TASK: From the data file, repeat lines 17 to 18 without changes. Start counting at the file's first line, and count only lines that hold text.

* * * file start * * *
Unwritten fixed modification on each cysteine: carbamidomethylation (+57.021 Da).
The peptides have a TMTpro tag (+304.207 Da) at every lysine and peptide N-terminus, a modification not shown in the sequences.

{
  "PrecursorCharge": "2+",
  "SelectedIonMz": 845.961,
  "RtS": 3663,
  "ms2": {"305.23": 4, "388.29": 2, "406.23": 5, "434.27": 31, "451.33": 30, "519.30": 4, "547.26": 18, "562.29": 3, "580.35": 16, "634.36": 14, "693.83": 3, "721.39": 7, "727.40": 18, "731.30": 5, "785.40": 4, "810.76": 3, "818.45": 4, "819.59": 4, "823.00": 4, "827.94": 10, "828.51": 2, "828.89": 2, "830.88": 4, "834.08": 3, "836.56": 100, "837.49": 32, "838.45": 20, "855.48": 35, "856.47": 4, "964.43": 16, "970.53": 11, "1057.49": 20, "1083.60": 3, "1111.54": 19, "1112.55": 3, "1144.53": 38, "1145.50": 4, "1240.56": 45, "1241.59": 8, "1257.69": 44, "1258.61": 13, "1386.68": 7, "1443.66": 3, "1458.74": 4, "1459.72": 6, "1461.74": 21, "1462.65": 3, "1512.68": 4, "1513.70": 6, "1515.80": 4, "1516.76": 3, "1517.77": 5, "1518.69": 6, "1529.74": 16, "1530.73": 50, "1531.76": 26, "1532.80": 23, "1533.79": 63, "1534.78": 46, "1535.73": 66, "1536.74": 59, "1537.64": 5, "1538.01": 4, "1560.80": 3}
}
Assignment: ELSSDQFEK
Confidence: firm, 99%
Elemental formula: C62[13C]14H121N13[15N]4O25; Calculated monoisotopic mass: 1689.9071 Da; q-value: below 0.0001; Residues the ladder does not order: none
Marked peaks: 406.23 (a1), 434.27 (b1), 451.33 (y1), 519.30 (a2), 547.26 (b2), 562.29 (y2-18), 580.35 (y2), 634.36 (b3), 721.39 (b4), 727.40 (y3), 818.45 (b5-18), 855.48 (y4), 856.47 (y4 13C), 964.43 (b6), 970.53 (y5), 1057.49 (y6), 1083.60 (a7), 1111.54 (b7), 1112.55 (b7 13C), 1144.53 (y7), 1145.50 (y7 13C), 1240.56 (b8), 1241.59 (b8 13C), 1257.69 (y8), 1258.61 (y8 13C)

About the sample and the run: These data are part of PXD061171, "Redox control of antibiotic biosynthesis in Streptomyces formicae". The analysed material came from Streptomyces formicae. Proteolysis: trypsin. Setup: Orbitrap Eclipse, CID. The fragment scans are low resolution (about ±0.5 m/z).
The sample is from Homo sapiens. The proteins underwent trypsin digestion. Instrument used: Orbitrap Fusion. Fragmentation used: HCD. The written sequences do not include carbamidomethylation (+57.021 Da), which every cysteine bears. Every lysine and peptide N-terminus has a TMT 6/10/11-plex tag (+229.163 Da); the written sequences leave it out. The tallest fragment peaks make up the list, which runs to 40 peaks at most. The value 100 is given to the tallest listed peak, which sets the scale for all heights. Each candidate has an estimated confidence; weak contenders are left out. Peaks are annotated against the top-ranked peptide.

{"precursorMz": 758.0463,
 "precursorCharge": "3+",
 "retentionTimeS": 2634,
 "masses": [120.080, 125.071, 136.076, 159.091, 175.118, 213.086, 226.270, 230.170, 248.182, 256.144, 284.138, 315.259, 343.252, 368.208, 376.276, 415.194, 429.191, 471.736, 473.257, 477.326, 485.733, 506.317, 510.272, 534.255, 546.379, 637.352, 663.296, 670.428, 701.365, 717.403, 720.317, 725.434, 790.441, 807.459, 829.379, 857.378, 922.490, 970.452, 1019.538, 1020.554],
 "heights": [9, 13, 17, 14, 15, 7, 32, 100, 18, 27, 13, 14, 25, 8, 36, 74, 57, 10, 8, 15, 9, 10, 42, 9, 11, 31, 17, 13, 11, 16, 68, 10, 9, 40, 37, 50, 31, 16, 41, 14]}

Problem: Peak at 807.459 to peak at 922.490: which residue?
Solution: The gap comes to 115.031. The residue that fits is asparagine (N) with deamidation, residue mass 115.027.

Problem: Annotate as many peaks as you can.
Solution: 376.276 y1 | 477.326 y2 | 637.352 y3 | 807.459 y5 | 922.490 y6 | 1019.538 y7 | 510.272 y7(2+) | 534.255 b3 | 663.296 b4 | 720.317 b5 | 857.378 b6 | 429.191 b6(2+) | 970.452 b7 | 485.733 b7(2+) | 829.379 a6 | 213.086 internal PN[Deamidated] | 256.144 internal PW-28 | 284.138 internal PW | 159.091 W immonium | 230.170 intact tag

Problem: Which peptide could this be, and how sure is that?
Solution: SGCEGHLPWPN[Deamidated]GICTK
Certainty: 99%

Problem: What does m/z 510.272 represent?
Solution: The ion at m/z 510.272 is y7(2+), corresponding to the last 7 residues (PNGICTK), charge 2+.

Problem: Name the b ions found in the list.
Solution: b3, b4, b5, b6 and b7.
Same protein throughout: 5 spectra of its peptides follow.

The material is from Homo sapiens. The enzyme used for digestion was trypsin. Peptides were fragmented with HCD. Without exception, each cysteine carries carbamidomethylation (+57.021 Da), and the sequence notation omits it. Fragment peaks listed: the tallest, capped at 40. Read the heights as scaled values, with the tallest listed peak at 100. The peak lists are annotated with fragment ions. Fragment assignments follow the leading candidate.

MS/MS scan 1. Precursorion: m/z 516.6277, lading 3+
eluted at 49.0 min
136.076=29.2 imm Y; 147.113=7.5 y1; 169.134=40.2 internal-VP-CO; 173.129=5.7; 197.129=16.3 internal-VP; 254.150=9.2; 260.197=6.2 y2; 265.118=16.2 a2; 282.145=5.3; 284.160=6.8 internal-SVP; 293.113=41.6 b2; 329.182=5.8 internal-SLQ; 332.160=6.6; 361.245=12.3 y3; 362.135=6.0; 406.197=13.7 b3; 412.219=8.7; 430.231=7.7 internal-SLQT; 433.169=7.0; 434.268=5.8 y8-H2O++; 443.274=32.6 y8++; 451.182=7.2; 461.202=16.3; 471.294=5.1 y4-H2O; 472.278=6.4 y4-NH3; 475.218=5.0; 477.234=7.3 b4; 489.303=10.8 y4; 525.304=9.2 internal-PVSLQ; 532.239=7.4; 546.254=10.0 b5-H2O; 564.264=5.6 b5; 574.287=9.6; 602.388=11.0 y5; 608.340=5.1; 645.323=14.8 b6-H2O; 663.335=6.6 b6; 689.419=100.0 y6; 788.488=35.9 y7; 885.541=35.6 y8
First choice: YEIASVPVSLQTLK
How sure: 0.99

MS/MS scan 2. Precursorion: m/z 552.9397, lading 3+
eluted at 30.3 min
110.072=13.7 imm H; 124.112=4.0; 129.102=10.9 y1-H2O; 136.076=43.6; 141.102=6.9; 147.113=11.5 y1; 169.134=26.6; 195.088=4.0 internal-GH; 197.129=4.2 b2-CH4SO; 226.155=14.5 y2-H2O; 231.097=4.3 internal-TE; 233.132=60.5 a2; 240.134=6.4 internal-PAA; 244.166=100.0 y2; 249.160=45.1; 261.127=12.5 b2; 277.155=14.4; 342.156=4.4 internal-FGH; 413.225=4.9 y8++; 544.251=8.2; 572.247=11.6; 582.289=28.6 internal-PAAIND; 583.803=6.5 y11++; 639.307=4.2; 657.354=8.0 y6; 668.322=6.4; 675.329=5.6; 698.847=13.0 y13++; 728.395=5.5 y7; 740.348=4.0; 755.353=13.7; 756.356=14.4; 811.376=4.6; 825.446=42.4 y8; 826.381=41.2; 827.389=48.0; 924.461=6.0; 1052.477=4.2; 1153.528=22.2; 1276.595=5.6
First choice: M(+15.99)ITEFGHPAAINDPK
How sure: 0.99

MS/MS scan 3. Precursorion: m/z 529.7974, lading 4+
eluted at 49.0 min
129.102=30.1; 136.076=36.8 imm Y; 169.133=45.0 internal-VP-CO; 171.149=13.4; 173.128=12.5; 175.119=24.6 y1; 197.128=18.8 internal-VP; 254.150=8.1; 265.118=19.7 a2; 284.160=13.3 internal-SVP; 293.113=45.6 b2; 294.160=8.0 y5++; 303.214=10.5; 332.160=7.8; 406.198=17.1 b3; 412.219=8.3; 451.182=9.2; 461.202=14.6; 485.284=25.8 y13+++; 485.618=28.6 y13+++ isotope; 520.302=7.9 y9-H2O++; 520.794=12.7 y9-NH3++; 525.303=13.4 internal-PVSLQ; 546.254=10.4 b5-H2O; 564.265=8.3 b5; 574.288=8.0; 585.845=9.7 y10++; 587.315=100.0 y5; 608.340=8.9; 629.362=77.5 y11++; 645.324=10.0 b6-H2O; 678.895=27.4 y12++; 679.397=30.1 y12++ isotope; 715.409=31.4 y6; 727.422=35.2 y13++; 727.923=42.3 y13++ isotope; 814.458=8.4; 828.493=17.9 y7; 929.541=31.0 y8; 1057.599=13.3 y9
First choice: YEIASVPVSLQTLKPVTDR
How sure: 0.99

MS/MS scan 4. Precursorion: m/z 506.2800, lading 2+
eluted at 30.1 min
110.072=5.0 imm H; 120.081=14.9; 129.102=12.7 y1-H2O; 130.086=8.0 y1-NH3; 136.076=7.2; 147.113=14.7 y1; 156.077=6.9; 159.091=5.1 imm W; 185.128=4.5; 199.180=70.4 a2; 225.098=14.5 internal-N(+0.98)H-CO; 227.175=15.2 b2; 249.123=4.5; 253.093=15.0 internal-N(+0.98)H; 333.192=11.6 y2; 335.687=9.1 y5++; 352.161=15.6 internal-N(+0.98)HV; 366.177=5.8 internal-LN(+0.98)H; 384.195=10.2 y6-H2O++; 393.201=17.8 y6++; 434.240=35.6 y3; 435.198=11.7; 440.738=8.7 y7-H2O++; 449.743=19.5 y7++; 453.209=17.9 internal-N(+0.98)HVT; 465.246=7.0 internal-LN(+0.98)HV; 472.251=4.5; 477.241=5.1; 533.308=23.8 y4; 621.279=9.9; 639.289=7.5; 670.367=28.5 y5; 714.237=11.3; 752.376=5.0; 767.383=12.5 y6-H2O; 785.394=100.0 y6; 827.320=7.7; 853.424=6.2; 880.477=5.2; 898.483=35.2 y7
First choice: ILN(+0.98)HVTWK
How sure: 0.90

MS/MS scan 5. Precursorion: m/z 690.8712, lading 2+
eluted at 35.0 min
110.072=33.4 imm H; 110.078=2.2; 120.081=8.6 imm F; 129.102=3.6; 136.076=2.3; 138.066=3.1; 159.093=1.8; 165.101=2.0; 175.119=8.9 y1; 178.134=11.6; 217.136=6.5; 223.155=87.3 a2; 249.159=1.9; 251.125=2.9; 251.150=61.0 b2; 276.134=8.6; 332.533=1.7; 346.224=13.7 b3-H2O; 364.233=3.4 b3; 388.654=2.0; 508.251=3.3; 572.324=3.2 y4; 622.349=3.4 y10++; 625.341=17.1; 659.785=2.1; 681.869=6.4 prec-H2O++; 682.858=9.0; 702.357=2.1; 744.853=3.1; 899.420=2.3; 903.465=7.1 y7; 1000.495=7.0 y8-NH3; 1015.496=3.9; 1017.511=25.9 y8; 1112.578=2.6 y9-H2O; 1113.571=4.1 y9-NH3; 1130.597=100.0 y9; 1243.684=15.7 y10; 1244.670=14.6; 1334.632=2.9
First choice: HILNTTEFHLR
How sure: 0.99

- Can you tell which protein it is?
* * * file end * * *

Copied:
 "retentionTimeS": 2634,
 "masses": [120.080, 125.071, 136.076, 159.091, 175.118, 213.086, 226.270, 230.170, 248.182, 256.144, 284.138, 315.259, 343.252, 368.208, 376.276, 415.194, 429.191, 471.736, 473.257, 477.326, 485.733, 506.317, 510.272, 534.255, 546.379, 637.352, 663.296, 670.428, 701.365, 717.403, 720.317, 725.434, 790.441, 807.459, 829.379, 857.378, 922.490, 970.452, 1019.538, 1020.554],